On 30 April 2018, changes were implemented to the Criminal Procedure Act 1986 (NSW) which resulted in contested Committal Hearings being removed from the NSW Justice System.
Prior to the new changes, a person charged with a serious criminal offence was entitles to a Committal Hearing. Such a hearing would ordinarily allow the prosecution evidence to be ‘tested’ before a Local Court Magistrate in order to decide whether there was enough evidence for the matter to proceed to trial in the District or Supreme Court.
As at 30 April, a new system was implemented in an attempt to streamline the Committal process. This new process is now called ‘Charge Certification’ and ‘Case Conferencing.’ It involves a process where a Senior Prosecutor reviews the evidence and confirms or certifies that the charges will proceed. Should a matter be determined to proceed, then there will be case conferencing between the defence and prosecutors.
It is planned that the early case conferencing will maximise opportunities for meaningful discussions between prosecution and defence. In turn, this will maximise opportunities for early guilty pleas and the narrowing of issues at potential trials.
Please see below for the new process:
- Brief orders
At the first step in the process, orders are to be made for the Police to serve the brief on the accused person. An 8 week adjournment for service of the brief is to take place.
- Brief Service (confirmation)
At the second step, the prosecution is to confirm that the brief has been served. A 6 week adjournment will be granted for the prosecution to review the brief and file a ‘charge certificate’. This will confirm the charges which the prosecution will proceed with.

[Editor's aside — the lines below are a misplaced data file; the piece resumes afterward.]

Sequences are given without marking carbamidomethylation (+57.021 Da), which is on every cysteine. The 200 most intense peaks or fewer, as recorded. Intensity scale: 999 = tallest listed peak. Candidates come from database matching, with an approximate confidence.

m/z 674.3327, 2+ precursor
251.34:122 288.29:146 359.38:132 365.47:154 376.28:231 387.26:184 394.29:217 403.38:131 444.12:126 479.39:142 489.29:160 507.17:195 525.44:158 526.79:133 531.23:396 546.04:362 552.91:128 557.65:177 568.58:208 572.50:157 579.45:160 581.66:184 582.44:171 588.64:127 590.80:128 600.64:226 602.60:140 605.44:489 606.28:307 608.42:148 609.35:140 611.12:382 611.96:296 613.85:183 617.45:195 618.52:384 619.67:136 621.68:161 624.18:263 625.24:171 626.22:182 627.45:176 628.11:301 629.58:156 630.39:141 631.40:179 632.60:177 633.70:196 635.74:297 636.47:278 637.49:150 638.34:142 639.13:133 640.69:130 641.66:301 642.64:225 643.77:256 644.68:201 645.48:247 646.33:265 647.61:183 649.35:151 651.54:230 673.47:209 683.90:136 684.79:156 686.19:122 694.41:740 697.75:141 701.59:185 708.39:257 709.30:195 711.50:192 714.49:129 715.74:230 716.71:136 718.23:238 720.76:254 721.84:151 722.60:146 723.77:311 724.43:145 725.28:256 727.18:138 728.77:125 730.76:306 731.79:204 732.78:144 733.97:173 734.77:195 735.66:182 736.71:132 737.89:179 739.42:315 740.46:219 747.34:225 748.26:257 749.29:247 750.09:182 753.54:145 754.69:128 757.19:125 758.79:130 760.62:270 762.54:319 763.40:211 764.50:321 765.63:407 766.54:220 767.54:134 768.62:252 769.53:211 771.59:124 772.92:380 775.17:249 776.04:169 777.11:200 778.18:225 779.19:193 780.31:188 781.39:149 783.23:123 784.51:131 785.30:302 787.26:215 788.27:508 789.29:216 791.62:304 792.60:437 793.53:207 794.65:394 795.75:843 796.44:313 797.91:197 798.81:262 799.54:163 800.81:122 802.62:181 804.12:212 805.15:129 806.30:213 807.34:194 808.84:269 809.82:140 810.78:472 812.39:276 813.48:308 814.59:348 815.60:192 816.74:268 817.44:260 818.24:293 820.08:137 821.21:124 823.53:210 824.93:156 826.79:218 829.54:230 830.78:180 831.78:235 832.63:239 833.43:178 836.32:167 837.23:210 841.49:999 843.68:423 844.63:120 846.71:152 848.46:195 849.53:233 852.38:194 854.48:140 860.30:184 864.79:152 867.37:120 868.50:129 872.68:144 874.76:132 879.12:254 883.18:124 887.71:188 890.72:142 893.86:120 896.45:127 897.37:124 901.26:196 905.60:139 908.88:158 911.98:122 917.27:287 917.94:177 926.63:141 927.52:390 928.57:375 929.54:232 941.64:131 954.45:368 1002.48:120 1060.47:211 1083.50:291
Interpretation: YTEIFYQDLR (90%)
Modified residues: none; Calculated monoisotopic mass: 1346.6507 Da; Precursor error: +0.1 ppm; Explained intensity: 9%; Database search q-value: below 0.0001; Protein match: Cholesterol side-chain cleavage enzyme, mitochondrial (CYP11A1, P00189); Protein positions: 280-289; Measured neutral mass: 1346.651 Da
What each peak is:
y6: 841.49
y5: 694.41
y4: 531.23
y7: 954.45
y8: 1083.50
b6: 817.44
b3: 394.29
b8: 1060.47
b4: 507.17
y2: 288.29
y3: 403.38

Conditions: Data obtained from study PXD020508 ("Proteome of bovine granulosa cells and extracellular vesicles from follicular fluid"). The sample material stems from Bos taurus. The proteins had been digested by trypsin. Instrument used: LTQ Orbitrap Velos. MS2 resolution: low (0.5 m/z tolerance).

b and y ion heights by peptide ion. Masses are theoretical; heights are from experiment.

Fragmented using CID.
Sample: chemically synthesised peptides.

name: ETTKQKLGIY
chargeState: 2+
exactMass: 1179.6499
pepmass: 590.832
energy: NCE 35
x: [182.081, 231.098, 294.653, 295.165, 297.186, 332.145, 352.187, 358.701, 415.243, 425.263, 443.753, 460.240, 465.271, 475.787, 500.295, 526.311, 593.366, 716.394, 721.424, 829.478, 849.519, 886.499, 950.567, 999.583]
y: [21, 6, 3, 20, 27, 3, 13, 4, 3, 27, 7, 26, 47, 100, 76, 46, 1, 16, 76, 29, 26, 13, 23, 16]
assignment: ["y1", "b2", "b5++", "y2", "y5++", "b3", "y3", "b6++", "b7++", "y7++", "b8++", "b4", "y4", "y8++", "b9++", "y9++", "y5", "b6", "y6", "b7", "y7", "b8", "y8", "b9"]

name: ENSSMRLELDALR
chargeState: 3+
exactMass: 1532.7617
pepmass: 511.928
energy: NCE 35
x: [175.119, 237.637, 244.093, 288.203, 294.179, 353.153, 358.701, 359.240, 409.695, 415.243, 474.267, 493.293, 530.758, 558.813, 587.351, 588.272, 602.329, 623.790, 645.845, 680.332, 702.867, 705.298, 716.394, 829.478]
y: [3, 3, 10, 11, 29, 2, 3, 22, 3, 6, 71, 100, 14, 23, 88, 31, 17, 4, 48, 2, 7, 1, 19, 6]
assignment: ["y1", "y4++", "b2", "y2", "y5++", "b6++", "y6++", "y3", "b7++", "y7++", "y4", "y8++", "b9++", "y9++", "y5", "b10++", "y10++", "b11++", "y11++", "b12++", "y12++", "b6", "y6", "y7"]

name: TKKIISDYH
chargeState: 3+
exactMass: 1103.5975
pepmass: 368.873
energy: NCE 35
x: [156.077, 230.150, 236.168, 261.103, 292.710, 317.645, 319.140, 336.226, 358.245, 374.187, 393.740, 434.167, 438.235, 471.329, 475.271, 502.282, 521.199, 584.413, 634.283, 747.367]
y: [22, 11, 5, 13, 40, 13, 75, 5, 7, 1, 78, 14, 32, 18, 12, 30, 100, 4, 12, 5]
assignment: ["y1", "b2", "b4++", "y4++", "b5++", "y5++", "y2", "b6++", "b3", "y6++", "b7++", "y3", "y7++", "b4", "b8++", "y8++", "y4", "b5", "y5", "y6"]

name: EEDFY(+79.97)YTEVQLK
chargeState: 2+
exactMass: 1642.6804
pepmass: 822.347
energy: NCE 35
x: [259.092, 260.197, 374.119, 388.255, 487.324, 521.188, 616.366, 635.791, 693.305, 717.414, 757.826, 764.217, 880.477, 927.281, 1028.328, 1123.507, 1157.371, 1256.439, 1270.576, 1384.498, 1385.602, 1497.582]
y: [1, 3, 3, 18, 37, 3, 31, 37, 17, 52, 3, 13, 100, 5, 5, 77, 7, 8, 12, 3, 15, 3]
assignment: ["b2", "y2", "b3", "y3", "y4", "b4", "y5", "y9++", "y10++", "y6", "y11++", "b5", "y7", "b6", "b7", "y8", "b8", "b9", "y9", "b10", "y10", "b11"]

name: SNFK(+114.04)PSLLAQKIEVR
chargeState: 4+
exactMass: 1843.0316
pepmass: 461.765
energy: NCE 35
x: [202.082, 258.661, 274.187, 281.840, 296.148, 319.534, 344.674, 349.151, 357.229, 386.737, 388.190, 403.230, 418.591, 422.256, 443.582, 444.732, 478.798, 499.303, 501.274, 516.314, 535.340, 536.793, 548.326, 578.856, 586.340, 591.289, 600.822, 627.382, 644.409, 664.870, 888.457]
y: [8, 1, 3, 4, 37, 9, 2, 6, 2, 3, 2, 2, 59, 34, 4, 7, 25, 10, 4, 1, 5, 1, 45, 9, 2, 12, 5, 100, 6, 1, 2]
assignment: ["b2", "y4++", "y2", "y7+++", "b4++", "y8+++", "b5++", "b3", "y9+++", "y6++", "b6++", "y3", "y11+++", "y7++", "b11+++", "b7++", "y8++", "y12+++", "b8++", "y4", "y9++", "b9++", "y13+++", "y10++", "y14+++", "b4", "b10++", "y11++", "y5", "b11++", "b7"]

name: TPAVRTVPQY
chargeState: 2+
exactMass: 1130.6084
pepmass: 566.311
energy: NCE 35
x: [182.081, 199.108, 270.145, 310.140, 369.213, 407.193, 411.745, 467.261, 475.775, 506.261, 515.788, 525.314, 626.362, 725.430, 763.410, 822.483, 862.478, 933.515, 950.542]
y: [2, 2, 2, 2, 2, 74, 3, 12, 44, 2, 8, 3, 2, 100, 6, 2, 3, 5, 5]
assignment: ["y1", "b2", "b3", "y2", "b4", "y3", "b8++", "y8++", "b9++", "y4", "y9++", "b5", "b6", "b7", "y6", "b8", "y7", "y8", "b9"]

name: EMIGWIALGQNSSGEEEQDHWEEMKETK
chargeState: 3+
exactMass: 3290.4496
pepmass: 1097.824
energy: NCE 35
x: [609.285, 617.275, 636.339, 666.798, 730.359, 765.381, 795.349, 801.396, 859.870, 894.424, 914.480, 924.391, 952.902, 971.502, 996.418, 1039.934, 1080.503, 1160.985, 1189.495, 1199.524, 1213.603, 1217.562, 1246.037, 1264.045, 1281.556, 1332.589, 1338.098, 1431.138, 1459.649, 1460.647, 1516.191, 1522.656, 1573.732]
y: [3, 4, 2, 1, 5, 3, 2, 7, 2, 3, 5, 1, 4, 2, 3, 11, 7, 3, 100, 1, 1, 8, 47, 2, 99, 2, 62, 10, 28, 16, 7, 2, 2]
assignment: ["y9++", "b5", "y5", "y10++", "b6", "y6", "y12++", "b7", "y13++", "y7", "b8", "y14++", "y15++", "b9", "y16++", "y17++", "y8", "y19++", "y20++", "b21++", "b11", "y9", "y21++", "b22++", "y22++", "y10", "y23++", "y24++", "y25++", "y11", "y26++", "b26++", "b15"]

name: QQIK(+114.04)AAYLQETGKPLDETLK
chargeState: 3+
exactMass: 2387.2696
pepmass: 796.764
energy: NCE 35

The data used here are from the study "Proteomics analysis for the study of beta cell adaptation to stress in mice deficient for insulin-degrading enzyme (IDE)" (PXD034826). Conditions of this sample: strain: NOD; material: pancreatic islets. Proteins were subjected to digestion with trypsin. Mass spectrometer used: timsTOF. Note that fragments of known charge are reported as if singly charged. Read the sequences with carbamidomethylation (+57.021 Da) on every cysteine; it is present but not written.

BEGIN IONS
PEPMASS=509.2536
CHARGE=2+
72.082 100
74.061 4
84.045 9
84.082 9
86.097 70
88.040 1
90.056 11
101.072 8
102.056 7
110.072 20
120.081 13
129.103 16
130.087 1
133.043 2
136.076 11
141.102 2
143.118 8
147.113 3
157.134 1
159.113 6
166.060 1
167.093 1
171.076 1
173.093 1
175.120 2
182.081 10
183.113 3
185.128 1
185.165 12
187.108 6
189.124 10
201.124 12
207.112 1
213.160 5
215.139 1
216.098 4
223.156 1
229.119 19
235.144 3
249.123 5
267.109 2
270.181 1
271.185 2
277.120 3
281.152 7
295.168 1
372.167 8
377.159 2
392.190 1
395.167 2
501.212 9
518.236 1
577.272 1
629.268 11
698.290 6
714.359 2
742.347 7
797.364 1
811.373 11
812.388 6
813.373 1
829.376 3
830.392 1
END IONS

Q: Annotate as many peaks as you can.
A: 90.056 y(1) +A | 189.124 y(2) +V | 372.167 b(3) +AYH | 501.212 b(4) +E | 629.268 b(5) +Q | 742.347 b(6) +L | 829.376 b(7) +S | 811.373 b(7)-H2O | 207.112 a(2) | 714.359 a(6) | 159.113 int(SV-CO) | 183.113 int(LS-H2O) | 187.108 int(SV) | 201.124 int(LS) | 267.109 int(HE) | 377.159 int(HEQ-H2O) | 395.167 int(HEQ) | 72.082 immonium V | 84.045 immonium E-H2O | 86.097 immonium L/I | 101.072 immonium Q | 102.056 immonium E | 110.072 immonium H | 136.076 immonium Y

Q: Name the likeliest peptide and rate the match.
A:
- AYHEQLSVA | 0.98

- Charge certification and criminal case conferencing
At the third step, a charge certificate is to be filed by the prosecution. Unless a plea of guilty is entered at this stage, the proceedings will be adjourned for a total of 8 weeks, with an expectation that a criminal case conference will occur within the first 6 weeks. In addition, the case conference certificate is to be finalised, and any further charges are to be filed within the remaining 2 weeks.
- Case conference certificate, amended charge certificate, and committal
At the fourth step, a case conference certificate along with any amended charge certificate is to be filed, and the person charged must enter a plea to the offence/s. Unless the Magistrate accepts a plea of guilty, the person who has been charged will then be committed for trial. Where the Magistrate accepts a plea of guilty, the accused will be committed for sentence. Of note, there remains an opportunity, where appropriate, to cross examine prosecution witnesses prior to an individual being committed for trial.
If charged with a serious criminal offence, one should seek immediate legal representation. Our criminal lawyers at McKenzie McLoughlin Law have offices conveniently located in Manly and travel throughout Sydney for al work. As former prosecutors, Josh and James know how the DPP & Police go about their business. Let their knowledge and experience work to your advantage.